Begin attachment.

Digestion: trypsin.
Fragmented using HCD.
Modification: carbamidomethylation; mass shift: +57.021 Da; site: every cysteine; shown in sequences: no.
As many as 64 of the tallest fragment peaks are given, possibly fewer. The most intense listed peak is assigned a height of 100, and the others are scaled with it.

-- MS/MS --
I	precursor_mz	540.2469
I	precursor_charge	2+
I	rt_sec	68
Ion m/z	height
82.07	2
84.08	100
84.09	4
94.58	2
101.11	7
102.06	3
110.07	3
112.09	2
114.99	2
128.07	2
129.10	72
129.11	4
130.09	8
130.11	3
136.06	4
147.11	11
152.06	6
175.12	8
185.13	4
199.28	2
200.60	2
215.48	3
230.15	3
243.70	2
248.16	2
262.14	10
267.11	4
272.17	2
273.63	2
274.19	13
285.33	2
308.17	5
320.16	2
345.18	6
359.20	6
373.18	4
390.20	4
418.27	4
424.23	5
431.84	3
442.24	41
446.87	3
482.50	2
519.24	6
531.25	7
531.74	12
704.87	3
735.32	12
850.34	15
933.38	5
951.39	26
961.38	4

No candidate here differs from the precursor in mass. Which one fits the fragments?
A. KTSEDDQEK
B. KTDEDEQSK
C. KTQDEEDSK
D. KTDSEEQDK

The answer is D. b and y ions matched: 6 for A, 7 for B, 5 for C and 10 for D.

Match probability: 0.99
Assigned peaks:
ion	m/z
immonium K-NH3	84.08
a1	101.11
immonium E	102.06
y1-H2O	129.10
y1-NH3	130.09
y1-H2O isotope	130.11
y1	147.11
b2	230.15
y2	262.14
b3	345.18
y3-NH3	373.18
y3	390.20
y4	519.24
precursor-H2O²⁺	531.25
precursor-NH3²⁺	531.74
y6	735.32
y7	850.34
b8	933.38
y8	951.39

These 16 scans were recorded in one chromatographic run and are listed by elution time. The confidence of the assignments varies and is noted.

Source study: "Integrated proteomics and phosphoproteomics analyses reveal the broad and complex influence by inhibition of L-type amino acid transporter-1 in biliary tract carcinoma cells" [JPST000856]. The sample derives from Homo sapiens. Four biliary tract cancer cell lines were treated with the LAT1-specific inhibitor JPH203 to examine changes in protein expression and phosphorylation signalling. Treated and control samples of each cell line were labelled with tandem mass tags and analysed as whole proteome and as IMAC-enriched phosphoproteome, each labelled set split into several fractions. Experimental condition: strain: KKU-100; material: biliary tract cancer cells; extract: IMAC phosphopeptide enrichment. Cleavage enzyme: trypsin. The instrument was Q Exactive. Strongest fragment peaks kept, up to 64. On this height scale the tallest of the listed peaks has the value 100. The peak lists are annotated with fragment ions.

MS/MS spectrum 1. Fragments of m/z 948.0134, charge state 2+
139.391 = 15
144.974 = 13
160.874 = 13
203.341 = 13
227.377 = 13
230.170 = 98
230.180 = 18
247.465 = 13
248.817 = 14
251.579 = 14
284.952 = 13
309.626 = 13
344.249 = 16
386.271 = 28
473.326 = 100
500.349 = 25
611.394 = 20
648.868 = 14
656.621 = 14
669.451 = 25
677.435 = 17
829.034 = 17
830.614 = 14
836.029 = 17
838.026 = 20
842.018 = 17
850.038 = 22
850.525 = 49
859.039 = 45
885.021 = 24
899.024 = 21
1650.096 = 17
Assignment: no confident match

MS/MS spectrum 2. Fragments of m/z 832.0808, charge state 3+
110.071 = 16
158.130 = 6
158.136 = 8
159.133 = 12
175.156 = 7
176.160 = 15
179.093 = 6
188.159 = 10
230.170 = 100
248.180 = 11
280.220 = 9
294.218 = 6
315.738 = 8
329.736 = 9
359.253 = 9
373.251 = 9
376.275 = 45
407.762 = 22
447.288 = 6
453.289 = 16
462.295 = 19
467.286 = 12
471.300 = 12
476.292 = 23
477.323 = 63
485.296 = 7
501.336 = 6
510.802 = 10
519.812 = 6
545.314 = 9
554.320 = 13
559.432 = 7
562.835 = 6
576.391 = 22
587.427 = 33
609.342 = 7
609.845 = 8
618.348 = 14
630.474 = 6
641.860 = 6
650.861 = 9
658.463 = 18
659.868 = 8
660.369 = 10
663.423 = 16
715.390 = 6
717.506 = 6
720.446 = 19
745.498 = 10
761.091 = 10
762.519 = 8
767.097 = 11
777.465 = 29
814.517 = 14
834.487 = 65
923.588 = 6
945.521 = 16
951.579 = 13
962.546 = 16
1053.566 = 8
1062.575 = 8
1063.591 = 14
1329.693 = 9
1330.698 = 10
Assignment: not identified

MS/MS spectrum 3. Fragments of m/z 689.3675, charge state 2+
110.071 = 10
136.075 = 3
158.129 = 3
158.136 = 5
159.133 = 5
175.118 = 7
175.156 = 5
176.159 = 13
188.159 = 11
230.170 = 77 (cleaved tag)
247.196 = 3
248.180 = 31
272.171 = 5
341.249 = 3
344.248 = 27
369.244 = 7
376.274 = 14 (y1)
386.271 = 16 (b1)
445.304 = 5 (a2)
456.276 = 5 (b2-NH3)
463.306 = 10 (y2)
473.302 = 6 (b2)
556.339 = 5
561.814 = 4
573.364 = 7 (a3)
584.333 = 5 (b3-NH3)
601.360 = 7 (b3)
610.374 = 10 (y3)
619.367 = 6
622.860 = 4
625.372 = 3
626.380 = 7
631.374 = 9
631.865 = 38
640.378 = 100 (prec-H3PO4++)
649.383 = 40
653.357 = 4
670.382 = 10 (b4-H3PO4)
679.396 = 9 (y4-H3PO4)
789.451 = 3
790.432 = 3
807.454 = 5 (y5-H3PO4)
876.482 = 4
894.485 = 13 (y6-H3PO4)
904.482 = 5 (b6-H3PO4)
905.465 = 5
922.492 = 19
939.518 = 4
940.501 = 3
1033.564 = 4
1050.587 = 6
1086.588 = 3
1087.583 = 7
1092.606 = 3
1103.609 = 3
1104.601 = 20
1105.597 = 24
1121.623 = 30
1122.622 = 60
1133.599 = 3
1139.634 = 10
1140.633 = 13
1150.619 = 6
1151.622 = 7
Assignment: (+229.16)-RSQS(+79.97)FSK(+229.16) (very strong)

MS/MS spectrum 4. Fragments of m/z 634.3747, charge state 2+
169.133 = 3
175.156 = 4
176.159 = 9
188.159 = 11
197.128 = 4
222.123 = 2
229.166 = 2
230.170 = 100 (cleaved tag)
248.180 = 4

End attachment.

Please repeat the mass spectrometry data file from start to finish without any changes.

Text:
Digestion: trypsin.
Fragmented using HCD.
Modification: carbamidomethylation; mass shift: +57.021 Da; site: every cysteine; shown in sequences: no.
As many as 64 of the tallest fragment peaks are given, possibly fewer. The most intense listed peak is assigned a height of 100, and the others are scaled with it.

-- MS/MS --
I	precursor_mz	540.2469
I	precursor_charge	2+
I	rt_sec	68
Ion m/z	height
82.07	2
84.08	100
84.09	4
94.58	2
101.11	7
102.06	3
110.07	3
112.09	2
114.99	2
128.07	2
129.10	72
129.11	4
130.09	8
130.11	3
136.06	4
147.11	11
152.06	6
175.12	8
185.13	4
199.28	2
200.60	2
215.48	3
230.15	3
243.70	2
248.16	2
262.14	10
267.11	4
272.17	2
273.63	2
274.19	13
285.33	2
308.17	5
320.16	2
345.18	6
359.20	6
373.18	4
390.20	4
418.27	4
424.23	5
431.84	3
442.24	41
446.87	3
482.50	2
519.24	6
531.25	7
531.74	12
704.87	3
735.32	12
850.34	15
933.38	5
951.39	26
961.38	4

No candidate here differs from the precursor in mass. Which one fits the fragments?
A. KTSEDDQEK
B. KTDEDEQSK
C. KTQDEEDSK
D. KTDSEEQDK

The answer is D. b and y ions matched: 6 for A, 7 for B, 5 for C and 10 for D.

Match probability: 0.99
Assigned peaks:
ion	m/z
immonium K-NH3	84.08
a1	101.11
immonium E	102.06
y1-H2O	129.10
y1-NH3	130.09
y1-H2O isotope	130.11
y1	147.11
b2	230.15
y2	262.14
b3	345.18
y3-NH3	373.18
y3	390.20
y4	519.24
precursor-H2O²⁺	531.25
precursor-NH3²⁺	531.74
y6	735.32
y7	850.34
b8	933.38
y8	951.39

These 16 scans were recorded in one chromatographic run and are listed by elution time. The confidence of the assignments varies and is noted.

Source study: "Integrated proteomics and phosphoproteomics analyses reveal the broad and complex influence by inhibition of L-type amino acid transporter-1 in biliary tract carcinoma cells" [JPST000856]. The sample derives from Homo sapiens. Four biliary tract cancer cell lines were treated with the LAT1-specific inhibitor JPH203 to examine changes in protein expression and phosphorylation signalling. Treated and control samples of each cell line were labelled with tandem mass tags and analysed as whole proteome and as IMAC-enriched phosphoproteome, each labelled set split into several fractions. Experimental condition: strain: KKU-100; material: biliary tract cancer cells; extract: IMAC phosphopeptide enrichment. Cleavage enzyme: trypsin. The instrument was Q Exactive. Strongest fragment peaks kept, up to 64. On this height scale the tallest of the listed peaks has the value 100. The peak lists are annotated with fragment ions.

MS/MS spectrum 1. Fragments of m/z 948.0134, charge state 2+
139.391 = 15
144.974 = 13
160.874 = 13
203.341 = 13
227.377 = 13
230.170 = 98
230.180 = 18
247.465 = 13
248.817 = 14
251.579 = 14
284.952 = 13
309.626 = 13
344.249 = 16
386.271 = 28
473.326 = 100
500.349 = 25
611.394 = 20
648.868 = 14
656.621 = 14
669.451 = 25
677.435 = 17
829.034 = 17
830.614 = 14
836.029 = 17
838.026 = 20
842.018 = 17
850.038 = 22
850.525 = 49
859.039 = 45
885.021 = 24
899.024 = 21
1650.096 = 17
Assignment: no confident match

MS/MS spectrum 2. Fragments of m/z 832.0808, charge state 3+
110.071 = 16
158.130 = 6
158.136 = 8
159.133 = 12
175.156 = 7
176.160 = 15
179.093 = 6
188.159 = 10
230.170 = 100
248.180 = 11
280.220 = 9
294.218 = 6
315.738 = 8
329.736 = 9
359.253 = 9
373.251 = 9
376.275 = 45
407.762 = 22
447.288 = 6
453.289 = 16
462.295 = 19
467.286 = 12
471.300 = 12
476.292 = 23
477.323 = 63
485.296 = 7
501.336 = 6
510.802 = 10
519.812 = 6
545.314 = 9
554.320 = 13
559.432 = 7
562.835 = 6
576.391 = 22
587.427 = 33
609.342 = 7
609.845 = 8
618.348 = 14
630.474 = 6
641.860 = 6
650.861 = 9
658.463 = 18
659.868 = 8
660.369 = 10
663.423 = 16
715.390 = 6
717.506 = 6
720.446 = 19
745.498 = 10
761.091 = 10
762.519 = 8
767.097 = 11
777.465 = 29
814.517 = 14
834.487 = 65
923.588 = 6
945.521 = 16
951.579 = 13
962.546 = 16
1053.566 = 8
1062.575 = 8
1063.591 = 14
1329.693 = 9
1330.698 = 10
Assignment: not identified

MS/MS spectrum 3. Fragments of m/z 689.3675, charge state 2+
110.071 = 10
136.075 = 3
158.129 = 3
158.136 = 5
159.133 = 5
175.118 = 7
175.156 = 5
176.159 = 13
188.159 = 11
230.170 = 77 (cleaved tag)
247.196 = 3
248.180 = 31
272.171 = 5
341.249 = 3
344.248 = 27
369.244 = 7
376.274 = 14 (y1)
386.271 = 16 (b1)
445.304 = 5 (a2)
456.276 = 5 (b2-NH3)
463.306 = 10 (y2)
473.302 = 6 (b2)
556.339 = 5
561.814 = 4
573.364 = 7 (a3)
584.333 = 5 (b3-NH3)
601.360 = 7 (b3)
610.374 = 10 (y3)
619.367 = 6
622.860 = 4
625.372 = 3
626.380 = 7
631.374 = 9
631.865 = 38
640.378 = 100 (prec-H3PO4++)
649.383 = 40
653.357 = 4
670.382 = 10 (b4-H3PO4)
679.396 = 9 (y4-H3PO4)
789.451 = 3
790.432 = 3
807.454 = 5 (y5-H3PO4)
876.482 = 4
894.485 = 13 (y6-H3PO4)
904.482 = 5 (b6-H3PO4)
905.465 = 5
922.492 = 19
939.518 = 4
940.501 = 3
1033.564 = 4
1050.587 = 6
1086.588 = 3
1087.583 = 7
1092.606 = 3
1103.609 = 3
1104.601 = 20
1105.597 = 24
1121.623 = 30
1122.622 = 60
1133.599 = 3
1139.634 = 10
1140.633 = 13
1150.619 = 6
1151.622 = 7
Assignment: (+229.16)-RSQS(+79.97)FSK(+229.16) (very strong)

MS/MS spectrum 4. Fragments of m/z 634.3747, charge state 2+
169.133 = 3
175.156 = 4
176.159 = 9
188.159 = 11
197.128 = 4
222.123 = 2
229.166 = 2
230.170 = 100 (cleaved tag)
248.180 = 4